* default configuration. Command-line arguments will be applied
 * after this file is read.
return [
    // Supported values: `'5.6'`, `'7.0'`, `'7.1'`, `'7.2'`, `'7.3'`,
    // `'7.4'`, `'8.0'`, `'8.1'`, `null`.
    // If this is set to `null`,
    // then Phan assumes the PHP version which is closest to the minor version
    // of the php executable used to execute Phan.
    // Note that the **only** effect of choosing `'5.6'` is to infer
    // that functions removed in php 7.0 exist.
    // (See `backward_compatibility_checks` for additional options)
    // TODO: Set this.
    'target_php_version' => null,

    // A list of directories that should be parsed for class and
    // method information. After excluding the directories
    // defined in exclude_analysis_directory_list, the remaining
    // files will be statically analyzed for errors.
    // Thus, both first-party and third-party code being used by
    // your application should be included in this list.
    'directory_list' => [

    // A regex used to match every file name that you want to
    // exclude from parsing. Actual value will exclude every
    // "test", "tests", "Test" and "Tests" folders found in
    // "vendor/" directory.
    'exclude_file_regex' => '@^vendor/.*/(tests?|Tests?)/@',

    // A directory list that defines files that will be excluded
    // from static analysis, but whose class and method
    // information should be included.
    // Generally, you'll want to include the directories for
    // third-party code (such as "vendor/") in this list.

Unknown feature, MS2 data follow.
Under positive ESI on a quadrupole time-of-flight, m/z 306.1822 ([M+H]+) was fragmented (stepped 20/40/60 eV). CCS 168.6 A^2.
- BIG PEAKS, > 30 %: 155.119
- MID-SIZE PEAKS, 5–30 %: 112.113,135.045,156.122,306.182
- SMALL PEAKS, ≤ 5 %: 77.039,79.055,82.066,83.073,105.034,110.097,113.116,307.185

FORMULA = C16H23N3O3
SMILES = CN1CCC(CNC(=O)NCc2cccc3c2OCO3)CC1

// n.b.: If you'd like to parse but not analyze 3rd
    //       party code, directories containing that code
    //       should be added to both the `directory_list`
    //       and `exclude_analysis_directory_list` arrays.
    'exclude_analysis_directory_list' => [

/path/to/phan --init --init-level=3 can alternatively be used to automatically generate a .phan/config.php for a project using composer. (--init-level=1 generates a very strict config, --init-level=5 generates a weak config). You may need to manually add some indirect third party dependencies to directory_list.

Take a look at Incrementally Strengthening Analysis for some tips on how to start with a weak analysis and slowly increase the strictness as your code becomes better equipped to be analyzed.

A list of configuration options and their default values can be found at the page Phan Config Settings.

Also, see Phan's own .phan/config.php for the (fairly strict) config Phan uses to analyze itself.

Running Phan in Continuous Integration

This assumes you have set up .phan/config.php in the root directory of your git project.

Phan will exit with a non-zero exit code if 1 or more errors are detected (or if Phan failed to run).

Many Continuous integration tools can be used to detect that exit code (And/or parse the generated report file) and cause the build to fail. A list of several examples is below:

Online Demo

You can run Phan (and PHP snippets) entirely in your browser with our WebAssembly demo (experimental).

This works best on desktop Firefox or Chrome.

Phan demo